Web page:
The Fraser Institute

The Fraser Institute

August 18, 2008 06:00 ET

The Fraser Institute: Canadian Seniors Pay Double What American Seniors Pay for Most Common Generic Drugs

TORONTO, ONTARIO--(Marketwire - Aug. 18, 2008) - Canadian seniors pay twice as much as American seniors for identical generic drugs, according to a new study released today by independent research organization the Fraser Institute.

The peer-reviewed study, Seniors and Drug Prices in Canada and the United States, 2008 Edition, found that on average, Canadian prices for the generic drugs most commonly prescribed to seniors (aged 60 and older) in 2007 were 101 per cent higher than American prices for the same drugs.

Canadian generic prices have been significantly higher than American generic prices for a long time. The most recent data also show that Canadian generic prices have increased relative to American prices over the past five years. In 2003, Canadian prices for the most commonly prescribed generic drugs for seniors were 64 per cent higher than American prices on average.

The complete report is available at

"The comparison of Canadian and American drug prices again shows that Canada's central-planning approach to drug policy is failing to provide better outcomes on generic drug prices than the less interventionist, more consumer-friendly policies commonly used in the United States," said Brett Skinner, Fraser Institute Director of Health, Pharmaceutical and Insurance Policy Research and lead author of the study.

By contrast, Canadian prices for the brand name drugs most commonly prescribed for people aged 60 years and over were 57 per cent lower on average than American prices for identical products. This is down from 2003 when Canadian prices for the most commonly prescribed brand name drugs for seniors were on average 36 per cent lower than American prices.

The study's findings are important because most publicly funded drug programs base eligibility for benefits on age. Most public drug plans also try to restrict public reimbursement to generic drug products only. Therefore, the high average prices for generic drugs most commonly prescribed to seniors in Canada are having a significant impact on the cost of public drug programs, unnecessarily raising the burden on taxpayers.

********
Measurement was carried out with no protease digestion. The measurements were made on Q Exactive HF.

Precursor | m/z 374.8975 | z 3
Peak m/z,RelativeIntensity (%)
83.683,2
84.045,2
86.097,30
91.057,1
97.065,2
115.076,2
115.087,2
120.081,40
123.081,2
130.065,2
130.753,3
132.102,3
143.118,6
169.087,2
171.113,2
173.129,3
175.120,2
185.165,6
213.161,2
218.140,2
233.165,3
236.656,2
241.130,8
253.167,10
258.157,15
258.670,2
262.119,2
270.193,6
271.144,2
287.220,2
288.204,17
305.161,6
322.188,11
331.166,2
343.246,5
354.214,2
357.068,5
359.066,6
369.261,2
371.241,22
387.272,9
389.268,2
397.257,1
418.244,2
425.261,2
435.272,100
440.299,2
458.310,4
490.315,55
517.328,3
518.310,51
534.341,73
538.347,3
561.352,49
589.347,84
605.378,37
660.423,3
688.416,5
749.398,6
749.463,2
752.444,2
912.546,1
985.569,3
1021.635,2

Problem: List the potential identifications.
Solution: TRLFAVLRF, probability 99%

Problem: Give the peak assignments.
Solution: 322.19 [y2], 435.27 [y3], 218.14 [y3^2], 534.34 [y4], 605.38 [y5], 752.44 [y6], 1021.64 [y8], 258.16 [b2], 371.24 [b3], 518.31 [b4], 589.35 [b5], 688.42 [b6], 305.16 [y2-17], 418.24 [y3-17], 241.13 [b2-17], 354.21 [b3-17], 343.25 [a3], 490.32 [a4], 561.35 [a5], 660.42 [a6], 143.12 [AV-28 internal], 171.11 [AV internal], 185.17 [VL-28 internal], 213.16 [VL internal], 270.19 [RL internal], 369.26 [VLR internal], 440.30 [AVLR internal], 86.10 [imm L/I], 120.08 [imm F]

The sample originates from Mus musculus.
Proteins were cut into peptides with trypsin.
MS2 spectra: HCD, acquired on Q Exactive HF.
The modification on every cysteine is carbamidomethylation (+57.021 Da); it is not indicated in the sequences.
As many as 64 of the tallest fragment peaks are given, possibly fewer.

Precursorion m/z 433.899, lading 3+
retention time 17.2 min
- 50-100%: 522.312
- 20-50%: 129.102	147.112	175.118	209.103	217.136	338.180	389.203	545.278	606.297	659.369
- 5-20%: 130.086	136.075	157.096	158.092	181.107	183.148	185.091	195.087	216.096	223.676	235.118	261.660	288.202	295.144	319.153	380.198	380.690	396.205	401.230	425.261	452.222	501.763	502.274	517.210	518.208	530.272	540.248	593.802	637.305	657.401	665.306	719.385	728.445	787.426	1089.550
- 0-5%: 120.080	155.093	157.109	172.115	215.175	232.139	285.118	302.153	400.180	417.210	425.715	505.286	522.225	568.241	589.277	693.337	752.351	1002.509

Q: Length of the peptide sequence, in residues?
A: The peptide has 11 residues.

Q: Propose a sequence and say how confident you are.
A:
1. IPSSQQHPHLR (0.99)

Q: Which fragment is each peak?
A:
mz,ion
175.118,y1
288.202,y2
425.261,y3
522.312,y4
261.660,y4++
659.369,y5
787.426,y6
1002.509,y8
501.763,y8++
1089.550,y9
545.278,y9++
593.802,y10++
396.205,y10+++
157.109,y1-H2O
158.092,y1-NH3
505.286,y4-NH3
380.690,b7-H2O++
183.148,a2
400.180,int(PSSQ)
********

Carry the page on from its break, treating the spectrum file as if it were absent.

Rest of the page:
A Fraser Institute study released in June, Canada's Drug Price Paradox, estimated that across the entire market for prescription drugs in Canada, the total potential savings lost as a result of inflated prices for generic drugs and inefficient substitution of medicines was between $2.9 billion and $7.5 billion for 2007 alone.

The study also found that Americans substitute generic versions of drugs for their brand-name originals at higher rates than Canadians. Lower prices for generic drugs driven by market pressures in the United States create positive incentives for American consumers to make rational cost-benefit choices regarding their use of medicines.

By contrast, Canadian public policies often try to force generic substitution by government edict and yet fail to achieve rates of substitution as high as a relatively freer market in the United States.

Both studies used data from IMS Health Canada Inc., Canada's most authoritative independent source of information about retail drug sales. The data included the 100 most commonly prescribed brand name drugs and the 100 most commonly prescribed generic drugs in Canada along with primary data on nationally representative U.S. prices for identical drugs.

"Canadians should put the blame squarely where it belongs - bad government policies. High Canadian generic prices are caused by government policies that shield retail pharmacies and generic manufacturers from competitive market forces that would put downward pressure on generic drug prices," Skinner said.

"Generic drug prices in the U.S. are much cheaper because governments south of the border tend to rely on competitive free market forces to discount the prices of generic drugs."

The Fraser Institute is an independent research and educational organization with offices in Canada and the United States and partners in more than 70 countries. Its mission is to measure, study, and communicate the impact of competitive markets and government intervention on the welfare of individuals. To protect the Institute's independence, it does not accept grants from governments or contracts for research. Visit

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